Thirty years ago, few had heard of the Endangered Species Act (search), the new law that had been designed to help save bald eagles, alligators and California condors.
But in its 30 years on the books, the law has emerged as a touchstone for environmentalists, and a brick wall for developers who say the law is not as much about saving whales as it is about stopping growth.
"It's the pre-eminent anti-growth act in America, the pre-eminent anti-housing, anti-construction, anti-new road law in America. That's not what it's supposed to be. It's supposed to be the pre-eminent species protection act in America," said property rights activist Laer Pearce.
"They exaggerate the dangers of the ESA to serve their own selfish desires to make a profit," said Joel Reynolds of the Environmental Defense Fund (search).
When the law was created in 1974, 109 species received protection, including the grizzly bear and the crane. Today, the law protects 1,200 species, 60 percent of which are plants.
In the last two years alone, the federal government has set aside 38 million acres of so-called critical habitat, including three parcels each the size of Rhode Island — one for a bird, one for a frog and the last for an owl.
Critics say that as a result of the act, endangered flies have blocked freeway construction, spawning salmon have brought down dams and suckerfish in Oregon have put hundreds of farmer out of work.
In California, a shrimp that thrives in mud puddles gave government nearly de facto control over private property, effectively denying owners the right to build, farm or sell their land.
"There is a lot of taking of land that happens," Pearce said, adding that hundreds of thousands of jobs have been lost in the mining, construction, logging and farming industries. "We are forced to give away a lot of our land and very rarely is anything given in return."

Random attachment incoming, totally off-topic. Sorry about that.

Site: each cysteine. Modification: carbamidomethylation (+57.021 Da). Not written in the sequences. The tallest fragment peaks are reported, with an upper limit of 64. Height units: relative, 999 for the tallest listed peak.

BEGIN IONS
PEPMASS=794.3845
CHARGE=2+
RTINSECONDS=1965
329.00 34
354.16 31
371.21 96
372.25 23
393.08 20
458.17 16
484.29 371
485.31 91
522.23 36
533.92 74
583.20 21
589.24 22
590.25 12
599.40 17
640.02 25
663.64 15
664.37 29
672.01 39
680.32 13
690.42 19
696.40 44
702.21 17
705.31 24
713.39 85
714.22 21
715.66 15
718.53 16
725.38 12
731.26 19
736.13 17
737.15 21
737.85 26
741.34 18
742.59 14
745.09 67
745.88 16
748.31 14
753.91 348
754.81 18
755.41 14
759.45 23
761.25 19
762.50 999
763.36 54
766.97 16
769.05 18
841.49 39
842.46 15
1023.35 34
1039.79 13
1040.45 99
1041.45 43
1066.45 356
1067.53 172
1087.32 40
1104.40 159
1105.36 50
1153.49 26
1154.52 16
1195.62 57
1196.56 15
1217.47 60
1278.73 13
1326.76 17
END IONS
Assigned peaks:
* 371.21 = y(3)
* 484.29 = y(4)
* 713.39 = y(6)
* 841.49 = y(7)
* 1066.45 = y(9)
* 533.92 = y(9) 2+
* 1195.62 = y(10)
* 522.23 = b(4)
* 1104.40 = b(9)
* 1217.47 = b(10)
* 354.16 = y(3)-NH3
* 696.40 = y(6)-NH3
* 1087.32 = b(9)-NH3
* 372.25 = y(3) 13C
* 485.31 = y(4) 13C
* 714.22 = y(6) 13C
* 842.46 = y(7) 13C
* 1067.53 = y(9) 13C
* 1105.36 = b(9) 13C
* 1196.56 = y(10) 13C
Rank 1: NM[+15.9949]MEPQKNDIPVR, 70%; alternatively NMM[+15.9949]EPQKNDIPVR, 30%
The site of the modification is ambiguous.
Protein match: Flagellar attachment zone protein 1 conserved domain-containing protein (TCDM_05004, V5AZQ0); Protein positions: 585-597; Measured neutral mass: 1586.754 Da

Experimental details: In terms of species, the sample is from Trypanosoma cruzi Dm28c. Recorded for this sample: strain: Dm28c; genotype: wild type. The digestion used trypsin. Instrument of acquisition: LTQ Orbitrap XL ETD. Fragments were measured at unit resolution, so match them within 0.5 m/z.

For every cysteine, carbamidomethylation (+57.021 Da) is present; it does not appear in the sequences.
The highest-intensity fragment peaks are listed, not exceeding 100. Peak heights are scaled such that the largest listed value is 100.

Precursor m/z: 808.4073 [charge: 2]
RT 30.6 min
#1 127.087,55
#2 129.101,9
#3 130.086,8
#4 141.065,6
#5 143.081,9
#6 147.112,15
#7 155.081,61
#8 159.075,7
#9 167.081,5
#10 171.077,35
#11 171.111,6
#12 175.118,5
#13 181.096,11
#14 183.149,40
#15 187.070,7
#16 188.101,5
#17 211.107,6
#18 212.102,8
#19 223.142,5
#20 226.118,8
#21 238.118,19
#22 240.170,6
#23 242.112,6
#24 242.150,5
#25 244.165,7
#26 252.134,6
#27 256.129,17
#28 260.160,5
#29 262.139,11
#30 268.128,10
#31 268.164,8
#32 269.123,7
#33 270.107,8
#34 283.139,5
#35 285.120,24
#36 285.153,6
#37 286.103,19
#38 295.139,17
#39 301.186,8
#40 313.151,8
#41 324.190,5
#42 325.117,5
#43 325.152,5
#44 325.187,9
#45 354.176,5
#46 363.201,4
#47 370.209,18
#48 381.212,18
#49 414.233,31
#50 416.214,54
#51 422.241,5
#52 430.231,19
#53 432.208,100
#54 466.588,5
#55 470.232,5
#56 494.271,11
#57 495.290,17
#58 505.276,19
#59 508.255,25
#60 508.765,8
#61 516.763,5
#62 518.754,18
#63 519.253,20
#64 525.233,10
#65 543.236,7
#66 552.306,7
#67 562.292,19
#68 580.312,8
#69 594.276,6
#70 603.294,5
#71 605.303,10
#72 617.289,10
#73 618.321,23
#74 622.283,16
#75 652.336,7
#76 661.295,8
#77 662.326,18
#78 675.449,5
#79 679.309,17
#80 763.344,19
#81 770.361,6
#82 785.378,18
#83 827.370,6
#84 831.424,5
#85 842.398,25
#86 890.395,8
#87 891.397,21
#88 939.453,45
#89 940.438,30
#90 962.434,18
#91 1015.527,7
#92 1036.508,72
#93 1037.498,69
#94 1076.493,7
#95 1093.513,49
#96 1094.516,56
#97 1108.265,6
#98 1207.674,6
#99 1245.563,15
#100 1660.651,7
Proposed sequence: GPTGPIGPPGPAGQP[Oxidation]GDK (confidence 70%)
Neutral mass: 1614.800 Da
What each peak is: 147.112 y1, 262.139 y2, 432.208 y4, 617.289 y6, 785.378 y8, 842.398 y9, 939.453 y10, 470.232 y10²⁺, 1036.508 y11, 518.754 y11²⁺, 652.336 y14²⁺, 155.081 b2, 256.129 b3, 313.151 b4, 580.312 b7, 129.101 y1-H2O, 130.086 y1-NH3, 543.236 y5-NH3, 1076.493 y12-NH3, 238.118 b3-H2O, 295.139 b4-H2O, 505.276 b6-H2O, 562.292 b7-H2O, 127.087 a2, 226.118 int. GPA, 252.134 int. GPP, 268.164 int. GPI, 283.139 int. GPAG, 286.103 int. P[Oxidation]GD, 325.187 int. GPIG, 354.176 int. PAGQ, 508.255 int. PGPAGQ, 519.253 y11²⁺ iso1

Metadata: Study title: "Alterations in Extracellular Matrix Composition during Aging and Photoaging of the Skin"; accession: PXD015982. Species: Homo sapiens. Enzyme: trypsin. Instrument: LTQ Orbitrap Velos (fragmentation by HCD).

For six years, the Preble's jumping mouse (search) has been on the "endangered" list, stopping dozens of building projects. Last week, scientists said they made a mistake. The mouse is genetically identically to a commonly-found cousin.
"Clearly, if that mouse is listed along with 1,126 animals, critters, bugs, snakes, bats and rats and all kinds of other things that are on that list, it's just going to add to the burdens we face out West," said Sen. Ben Nighthorse Campbell, R-Colo.
Environmentalists say the snail darter (search) fish, which stopped construction of a dam in Tennessee, is not exactly the perfect poster children for the green agenda, but it is among dozens of species that would otherwise be extinct without the law. They credit ESA with performing exactly as Congress intended.
"It was grounded in the belief that we share the land with a whole host of plant and animal species and we have a moral obligation to share the land with those species," said Jay Watson of the Wilderness Society (search).
House Republicans say ESA's overhaul is long overdue. They say the bill is symbolic of the worst in big government and they want to stop the junk science, curb frivolous lawsuits and balance the rights of private property owners with rights of butterflies.
Stamping the act with a price tag in the billions of dollars and miles of red tape, the Bush administration also says should the president win a second term, it wants to amend the law.
But environmentalists say they will not budge. Even if the law is flawed, they say they don't trust this White House to rewrite it.
"I don't think we'll see a full-blown effort to tear down the Endangered Species Act. I think that would be a huge mistake," Watson said.
"One species is not endangered and that is the sacred cow," Pearce responded.
Fox News' William LaJeunesse contributed to this report.